Why is Eric Thames hitting so well?

By sportsheaven19
Apr. 27, 2017

If I told you someone hit .349/.451/.721 with 124 home runs and 382 RBI over a three year stretch who you guess I’m talking about? Barry Bonds? Babe Ruth? Ted Williams?

Nope.

It was Eric Thames.

Granted, those three seasons were when he was in the Korean Baseball Organization and playing against pitchers who skillfully equivalent to Double-A pitchers in the United States. However, Thames is back in MLB. This past offseason, Thames signed a 3 yr/$16M

contract with the Milwaukee Brewers. Thames played his two seasons in MLB before going to Korea. In those two seasons, Thames hit .250/.296/.431 with 21 home runs and only 63 RBI. Conventional wisdom says given his struggles against major league pitching earlier in his career, Thames is gonna struggle in his return back to the majors.

Not only is he not struggling, his numbers so far in his return season are astronomical. Through 20 games so far this season, Thames is hitting .371/.482/.929 with 11 home runs and 19 RBI. If he kept at this pace, Thames would finish the year with 77 home runs and 134 RBI which would break the record for most home runs in a single season.

It’s too early in the season to really talk about that possibility, however. Thames will surely regress. Pitchers will start pitching to him differently and learn better ways to get him out. However, this season isn’t a fluke. Yes, the chances he finishes the season anywhere near the pace he is on is unlikely, but Thames has what it takes to play close to an All-Star level.

Thames is a big dude. Those claiming Thames is on steroids because of what his body looks like should take a look at pictures of him when he played on the Toronto Blue Jays or the Seattle Mariners. He is big now and he was big then. Sorry, John Lackey. The power has always been there for Thames so what has changed? Thames has done a complete 180 when it comes to his plate discipline.

Looking at Thames’ contact stats from his 2011 and 2012 season and comparing them to his 2017 season and it becomes pretty obvious. In 2011-2012 Thames had 684 plate appearances. In those plate appearances he made contact with 85.3% of balls in the strike zone. So far through 85 plate appearances Thames is also making contact with 85.3% of balls in the strike zone. When he has a good pitch to hit, he’s hitting it the same as he used to. The biggest difference is how often he swings at pitches outside the strike zone. In 2011-2012 Thames swung at 34.2 percent of balls outside the strike zone. That’s not good. In 2017, however, that number has shrunk to 19.8%.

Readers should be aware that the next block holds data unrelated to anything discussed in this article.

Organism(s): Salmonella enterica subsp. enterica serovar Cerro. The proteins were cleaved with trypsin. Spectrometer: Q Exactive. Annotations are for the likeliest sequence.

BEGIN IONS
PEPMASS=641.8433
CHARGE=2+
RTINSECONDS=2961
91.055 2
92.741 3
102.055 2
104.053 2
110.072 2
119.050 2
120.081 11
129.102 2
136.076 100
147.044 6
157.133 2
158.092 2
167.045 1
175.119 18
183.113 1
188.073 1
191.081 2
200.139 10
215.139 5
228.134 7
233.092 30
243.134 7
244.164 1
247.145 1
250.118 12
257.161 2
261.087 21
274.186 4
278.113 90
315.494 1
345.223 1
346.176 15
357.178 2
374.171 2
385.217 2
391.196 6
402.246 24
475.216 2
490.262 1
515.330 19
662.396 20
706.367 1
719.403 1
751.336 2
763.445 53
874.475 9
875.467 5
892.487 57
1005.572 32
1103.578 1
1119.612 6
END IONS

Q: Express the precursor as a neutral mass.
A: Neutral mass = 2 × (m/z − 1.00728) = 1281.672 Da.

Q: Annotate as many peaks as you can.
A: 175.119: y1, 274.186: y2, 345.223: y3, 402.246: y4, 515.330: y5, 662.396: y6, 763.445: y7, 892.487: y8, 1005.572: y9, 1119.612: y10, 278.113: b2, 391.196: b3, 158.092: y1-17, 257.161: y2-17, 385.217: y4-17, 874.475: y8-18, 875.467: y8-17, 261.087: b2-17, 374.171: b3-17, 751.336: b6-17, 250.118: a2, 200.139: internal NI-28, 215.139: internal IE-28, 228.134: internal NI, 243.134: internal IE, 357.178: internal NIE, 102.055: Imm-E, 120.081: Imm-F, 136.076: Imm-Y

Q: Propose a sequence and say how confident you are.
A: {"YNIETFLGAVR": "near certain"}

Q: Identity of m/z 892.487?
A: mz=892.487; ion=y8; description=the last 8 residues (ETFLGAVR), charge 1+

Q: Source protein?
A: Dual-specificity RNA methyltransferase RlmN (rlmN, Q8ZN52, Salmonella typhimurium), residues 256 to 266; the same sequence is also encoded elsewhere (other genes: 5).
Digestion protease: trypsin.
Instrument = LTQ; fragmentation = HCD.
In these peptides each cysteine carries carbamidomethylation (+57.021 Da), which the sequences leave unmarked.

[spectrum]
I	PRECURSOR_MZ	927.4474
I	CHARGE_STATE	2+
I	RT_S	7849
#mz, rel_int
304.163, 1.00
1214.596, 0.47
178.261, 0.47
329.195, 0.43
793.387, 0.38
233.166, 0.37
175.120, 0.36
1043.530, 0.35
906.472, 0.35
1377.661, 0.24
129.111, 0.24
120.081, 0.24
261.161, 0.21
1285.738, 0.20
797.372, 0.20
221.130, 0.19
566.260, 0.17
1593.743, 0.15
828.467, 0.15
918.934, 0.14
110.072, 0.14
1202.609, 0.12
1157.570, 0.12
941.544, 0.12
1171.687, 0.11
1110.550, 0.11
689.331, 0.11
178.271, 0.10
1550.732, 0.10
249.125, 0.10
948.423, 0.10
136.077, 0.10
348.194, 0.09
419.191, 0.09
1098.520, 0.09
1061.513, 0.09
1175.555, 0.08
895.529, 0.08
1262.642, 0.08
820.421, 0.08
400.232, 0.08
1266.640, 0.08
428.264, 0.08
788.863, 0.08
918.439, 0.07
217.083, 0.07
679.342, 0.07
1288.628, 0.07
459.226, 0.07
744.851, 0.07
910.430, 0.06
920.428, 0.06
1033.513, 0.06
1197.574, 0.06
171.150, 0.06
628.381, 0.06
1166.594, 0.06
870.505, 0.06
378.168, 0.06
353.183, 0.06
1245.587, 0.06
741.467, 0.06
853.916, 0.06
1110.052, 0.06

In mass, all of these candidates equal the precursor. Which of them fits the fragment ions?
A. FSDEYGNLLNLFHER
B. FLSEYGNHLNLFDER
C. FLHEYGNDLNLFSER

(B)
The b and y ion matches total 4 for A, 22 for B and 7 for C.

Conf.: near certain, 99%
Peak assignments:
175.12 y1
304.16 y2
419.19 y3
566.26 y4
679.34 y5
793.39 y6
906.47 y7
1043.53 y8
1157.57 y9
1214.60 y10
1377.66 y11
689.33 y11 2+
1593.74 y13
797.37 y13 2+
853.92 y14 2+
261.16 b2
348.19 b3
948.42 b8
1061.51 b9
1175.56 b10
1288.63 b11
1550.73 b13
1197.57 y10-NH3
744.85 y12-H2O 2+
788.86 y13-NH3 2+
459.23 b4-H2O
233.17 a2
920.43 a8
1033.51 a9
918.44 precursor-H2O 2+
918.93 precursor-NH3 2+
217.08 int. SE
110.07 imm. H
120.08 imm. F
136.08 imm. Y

This results in a few things. First, since Thames isn’t swinging at bad pitches, he is taking more balls and less strikes. This will increase the amount of pitches he sees in an at bat which will as a result increase the likelihood he gets a hit either due to a mistake or the pitcher trying to work the count in his favor. Since Thames has been crushing pitches thrown in the zone, pitchers are now going to be more afraid of giving Thames something to hit. As a result, Thames will be giving many more balls and will walk more if his plate discipline continues. This is already starting to happen. From April 12th to April 18th, Thames hit six home runs and walked only twice. Since April 20th, Thames has walked eight times in seven games and has only hit three home runs. Thames home run numbers dropping isn’t necessarily a bad thing if he consistently gets on base due to walks. With Ryan Braun batting after him, the Brewers would be very content with opposing teams giving Thames the Bonds treatment in terms of walks.

Is Thames the next Bonds? Probably not. Is Thames going to be a very good player the rest of the season? It’s very possible. As each game goes it seems as if Thames plate discipline is a real adjustment he made in Korea as opposed to a fluke. As we continue to see how long Thames can continue this, I leave you with this: